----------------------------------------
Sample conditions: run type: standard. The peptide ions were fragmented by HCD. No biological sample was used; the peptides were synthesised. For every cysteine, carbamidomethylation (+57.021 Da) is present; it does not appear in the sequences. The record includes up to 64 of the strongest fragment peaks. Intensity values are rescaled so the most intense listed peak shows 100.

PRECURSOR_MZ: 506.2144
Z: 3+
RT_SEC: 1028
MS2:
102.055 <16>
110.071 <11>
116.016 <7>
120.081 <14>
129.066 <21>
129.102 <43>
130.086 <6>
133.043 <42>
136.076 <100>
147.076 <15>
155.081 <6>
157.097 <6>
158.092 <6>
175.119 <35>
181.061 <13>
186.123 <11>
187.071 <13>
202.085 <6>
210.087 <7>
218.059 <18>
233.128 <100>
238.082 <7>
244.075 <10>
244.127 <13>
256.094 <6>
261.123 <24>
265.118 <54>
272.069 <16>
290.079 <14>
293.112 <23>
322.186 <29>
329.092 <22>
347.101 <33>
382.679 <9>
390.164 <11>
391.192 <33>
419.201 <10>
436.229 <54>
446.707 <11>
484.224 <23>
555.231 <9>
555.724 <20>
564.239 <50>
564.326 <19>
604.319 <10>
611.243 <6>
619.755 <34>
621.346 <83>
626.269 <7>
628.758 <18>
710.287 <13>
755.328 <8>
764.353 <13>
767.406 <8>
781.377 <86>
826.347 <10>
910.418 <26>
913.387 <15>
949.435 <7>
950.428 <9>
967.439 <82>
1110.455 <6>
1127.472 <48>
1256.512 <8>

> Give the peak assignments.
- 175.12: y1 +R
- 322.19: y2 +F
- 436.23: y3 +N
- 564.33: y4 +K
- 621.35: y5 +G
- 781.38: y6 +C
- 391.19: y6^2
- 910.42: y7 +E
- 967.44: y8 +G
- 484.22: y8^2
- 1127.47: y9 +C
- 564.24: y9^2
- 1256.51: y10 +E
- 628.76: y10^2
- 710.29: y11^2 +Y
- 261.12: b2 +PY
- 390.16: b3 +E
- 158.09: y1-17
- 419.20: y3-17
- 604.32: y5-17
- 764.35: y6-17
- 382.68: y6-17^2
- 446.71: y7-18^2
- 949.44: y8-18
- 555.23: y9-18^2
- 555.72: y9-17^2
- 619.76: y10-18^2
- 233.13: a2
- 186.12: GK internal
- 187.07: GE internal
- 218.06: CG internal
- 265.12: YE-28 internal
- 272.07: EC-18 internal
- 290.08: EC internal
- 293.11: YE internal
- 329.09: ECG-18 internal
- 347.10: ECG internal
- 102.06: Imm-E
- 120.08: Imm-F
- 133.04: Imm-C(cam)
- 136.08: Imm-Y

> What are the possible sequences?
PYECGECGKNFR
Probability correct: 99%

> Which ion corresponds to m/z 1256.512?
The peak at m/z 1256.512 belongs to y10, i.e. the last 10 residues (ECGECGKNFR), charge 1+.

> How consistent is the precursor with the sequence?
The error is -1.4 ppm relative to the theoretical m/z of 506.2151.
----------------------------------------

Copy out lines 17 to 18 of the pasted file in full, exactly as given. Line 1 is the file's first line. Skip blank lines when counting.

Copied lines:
157.097 <6>
158.092 <6>